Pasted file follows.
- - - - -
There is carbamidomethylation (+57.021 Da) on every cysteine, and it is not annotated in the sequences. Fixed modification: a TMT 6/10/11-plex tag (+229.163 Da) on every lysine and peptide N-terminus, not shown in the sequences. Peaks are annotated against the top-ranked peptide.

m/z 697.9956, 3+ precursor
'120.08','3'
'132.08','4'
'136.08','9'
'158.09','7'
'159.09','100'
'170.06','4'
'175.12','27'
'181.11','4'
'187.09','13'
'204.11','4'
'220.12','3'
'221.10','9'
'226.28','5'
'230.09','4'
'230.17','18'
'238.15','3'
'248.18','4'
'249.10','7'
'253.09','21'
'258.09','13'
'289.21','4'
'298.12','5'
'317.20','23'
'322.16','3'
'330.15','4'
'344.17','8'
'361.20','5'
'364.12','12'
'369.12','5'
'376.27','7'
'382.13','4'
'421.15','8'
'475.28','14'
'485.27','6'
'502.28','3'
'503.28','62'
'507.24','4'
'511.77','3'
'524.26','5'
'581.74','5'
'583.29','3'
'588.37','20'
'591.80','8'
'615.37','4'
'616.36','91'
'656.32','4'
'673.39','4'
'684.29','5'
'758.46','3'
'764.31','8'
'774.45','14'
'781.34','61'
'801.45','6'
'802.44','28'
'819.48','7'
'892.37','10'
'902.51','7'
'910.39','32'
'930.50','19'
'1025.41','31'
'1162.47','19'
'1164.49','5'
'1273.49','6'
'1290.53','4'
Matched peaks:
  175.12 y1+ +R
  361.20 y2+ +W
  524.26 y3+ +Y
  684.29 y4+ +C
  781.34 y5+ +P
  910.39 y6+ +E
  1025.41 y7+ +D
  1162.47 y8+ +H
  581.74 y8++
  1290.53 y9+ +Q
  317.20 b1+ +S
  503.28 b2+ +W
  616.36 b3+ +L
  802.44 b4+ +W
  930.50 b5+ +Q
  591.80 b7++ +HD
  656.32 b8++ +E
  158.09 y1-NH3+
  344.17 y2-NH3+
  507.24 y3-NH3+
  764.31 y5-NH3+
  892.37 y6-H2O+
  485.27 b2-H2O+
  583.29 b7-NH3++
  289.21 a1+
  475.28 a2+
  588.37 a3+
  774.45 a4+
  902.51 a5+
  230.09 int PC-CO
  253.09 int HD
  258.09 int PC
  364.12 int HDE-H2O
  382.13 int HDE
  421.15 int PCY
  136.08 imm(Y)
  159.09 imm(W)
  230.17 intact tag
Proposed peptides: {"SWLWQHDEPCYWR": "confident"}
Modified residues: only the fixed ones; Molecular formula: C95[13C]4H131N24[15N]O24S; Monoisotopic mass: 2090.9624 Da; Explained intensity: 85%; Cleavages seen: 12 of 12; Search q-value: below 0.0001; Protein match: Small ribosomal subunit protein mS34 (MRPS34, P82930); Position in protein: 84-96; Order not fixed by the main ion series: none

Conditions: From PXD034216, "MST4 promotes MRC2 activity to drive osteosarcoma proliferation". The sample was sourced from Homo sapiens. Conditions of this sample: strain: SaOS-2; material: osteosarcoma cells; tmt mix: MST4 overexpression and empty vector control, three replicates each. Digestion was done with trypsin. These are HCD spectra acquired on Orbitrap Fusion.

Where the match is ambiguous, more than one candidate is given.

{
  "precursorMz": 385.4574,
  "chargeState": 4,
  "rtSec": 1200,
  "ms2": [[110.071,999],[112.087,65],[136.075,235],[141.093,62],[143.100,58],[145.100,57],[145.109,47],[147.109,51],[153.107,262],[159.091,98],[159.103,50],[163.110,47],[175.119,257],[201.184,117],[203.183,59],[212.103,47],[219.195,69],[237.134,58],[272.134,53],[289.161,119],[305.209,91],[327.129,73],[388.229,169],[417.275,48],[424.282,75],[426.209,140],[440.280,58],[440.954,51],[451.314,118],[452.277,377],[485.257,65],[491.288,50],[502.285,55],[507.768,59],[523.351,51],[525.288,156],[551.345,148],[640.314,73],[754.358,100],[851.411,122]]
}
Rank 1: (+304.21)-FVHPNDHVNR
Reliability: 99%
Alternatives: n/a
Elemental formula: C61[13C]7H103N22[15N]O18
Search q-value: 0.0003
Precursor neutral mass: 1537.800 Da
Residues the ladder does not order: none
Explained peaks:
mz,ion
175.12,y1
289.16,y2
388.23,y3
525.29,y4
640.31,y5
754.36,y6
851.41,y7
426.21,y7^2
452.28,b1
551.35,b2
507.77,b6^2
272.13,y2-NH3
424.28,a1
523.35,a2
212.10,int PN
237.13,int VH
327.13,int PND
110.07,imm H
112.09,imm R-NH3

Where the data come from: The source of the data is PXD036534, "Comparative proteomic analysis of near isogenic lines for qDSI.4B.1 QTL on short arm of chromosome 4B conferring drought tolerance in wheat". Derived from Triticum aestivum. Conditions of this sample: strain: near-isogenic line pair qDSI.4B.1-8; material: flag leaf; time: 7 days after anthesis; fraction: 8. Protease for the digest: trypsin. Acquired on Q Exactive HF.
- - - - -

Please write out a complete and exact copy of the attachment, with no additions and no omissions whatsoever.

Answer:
There is carbamidomethylation (+57.021 Da) on every cysteine, and it is not annotated in the sequences. Fixed modification: a TMT 6/10/11-plex tag (+229.163 Da) on every lysine and peptide N-terminus, not shown in the sequences. Peaks are annotated against the top-ranked peptide.

m/z 697.9956, 3+ precursor
'120.08','3'
'132.08','4'
'136.08','9'
'158.09','7'
'159.09','100'
'170.06','4'
'175.12','27'
'181.11','4'
'187.09','13'
'204.11','4'
'220.12','3'
'221.10','9'
'226.28','5'
'230.09','4'
'230.17','18'
'238.15','3'
'248.18','4'
'249.10','7'
'253.09','21'
'258.09','13'
'289.21','4'
'298.12','5'
'317.20','23'
'322.16','3'
'330.15','4'
'344.17','8'
'361.20','5'
'364.12','12'
'369.12','5'
'376.27','7'
'382.13','4'
'421.15','8'
'475.28','14'
'485.27','6'
'502.28','3'
'503.28','62'
'507.24','4'
'511.77','3'
'524.26','5'
'581.74','5'
'583.29','3'
'588.37','20'
'591.80','8'
'615.37','4'
'616.36','91'
'656.32','4'
'673.39','4'
'684.29','5'
'758.46','3'
'764.31','8'
'774.45','14'
'781.34','61'
'801.45','6'
'802.44','28'
'819.48','7'
'892.37','10'
'902.51','7'
'910.39','32'
'930.50','19'
'1025.41','31'
'1162.47','19'
'1164.49','5'
'1273.49','6'
'1290.53','4'
Matched peaks:
  175.12 y1+ +R
  361.20 y2+ +W
  524.26 y3+ +Y
  684.29 y4+ +C
  781.34 y5+ +P
  910.39 y6+ +E
  1025.41 y7+ +D
  1162.47 y8+ +H
  581.74 y8++
  1290.53 y9+ +Q
  317.20 b1+ +S
  503.28 b2+ +W
  616.36 b3+ +L
  802.44 b4+ +W
  930.50 b5+ +Q
  591.80 b7++ +HD
  656.32 b8++ +E
  158.09 y1-NH3+
  344.17 y2-NH3+
  507.24 y3-NH3+
  764.31 y5-NH3+
  892.37 y6-H2O+
  485.27 b2-H2O+
  583.29 b7-NH3++
  289.21 a1+
  475.28 a2+
  588.37 a3+
  774.45 a4+
  902.51 a5+
  230.09 int PC-CO
  253.09 int HD
  258.09 int PC
  364.12 int HDE-H2O
  382.13 int HDE
  421.15 int PCY
  136.08 imm(Y)
  159.09 imm(W)
  230.17 intact tag
Proposed peptides: {"SWLWQHDEPCYWR": "confident"}
Modified residues: only the fixed ones; Molecular formula: C95[13C]4H131N24[15N]O24S; Monoisotopic mass: 2090.9624 Da; Explained intensity: 85%; Cleavages seen: 12 of 12; Search q-value: below 0.0001; Protein match: Small ribosomal subunit protein mS34 (MRPS34, P82930); Position in protein: 84-96; Order not fixed by the main ion series: none

Conditions: From PXD034216, "MST4 promotes MRC2 activity to drive osteosarcoma proliferation". The sample was sourced from Homo sapiens. Conditions of this sample: strain: SaOS-2; material: osteosarcoma cells; tmt mix: MST4 overexpression and empty vector control, three replicates each. Digestion was done with trypsin. These are HCD spectra acquired on Orbitrap Fusion.

Where the match is ambiguous, more than one candidate is given.

{
  "precursorMz": 385.4574,
  "chargeState": 4,
  "rtSec": 1200,
  "ms2": [[110.071,999],[112.087,65],[136.075,235],[141.093,62],[143.100,58],[145.100,57],[145.109,47],[147.109,51],[153.107,262],[159.091,98],[159.103,50],[163.110,47],[175.119,257],[201.184,117],[203.183,59],[212.103,47],[219.195,69],[237.134,58],[272.134,53],[289.161,119],[305.209,91],[327.129,73],[388.229,169],[417.275,48],[424.282,75],[426.209,140],[440.280,58],[440.954,51],[451.314,118],[452.277,377],[485.257,65],[491.288,50],[502.285,55],[507.768,59],[523.351,51],[525.288,156],[551.345,148],[640.314,73],[754.358,100],[851.411,122]]
}
Rank 1: (+304.21)-FVHPNDHVNR
Reliability: 99%
Alternatives: n/a
Elemental formula: C61[13C]7H103N22[15N]O18
Search q-value: 0.0003
Precursor neutral mass: 1537.800 Da
Residues the ladder does not order: none
Explained peaks:
mz,ion
175.12,y1
289.16,y2
388.23,y3
525.29,y4
640.31,y5
754.36,y6
851.41,y7
426.21,y7^2
452.28,b1
551.35,b2
507.77,b6^2
272.13,y2-NH3
424.28,a1
523.35,a2
212.10,int PN
237.13,int VH
327.13,int PND
110.07,imm H
112.09,imm R-NH3

Where the data come from: The source of the data is PXD036534, "Comparative proteomic analysis of near isogenic lines for qDSI.4B.1 QTL on short arm of chromosome 4B conferring drought tolerance in wheat". Derived from Triticum aestivum. Conditions of this sample: strain: near-isogenic line pair qDSI.4B.1-8; material: flag leaf; time: 7 days after anthesis; fraction: 8. Protease for the digest: trypsin. Acquired on Q Exactive HF.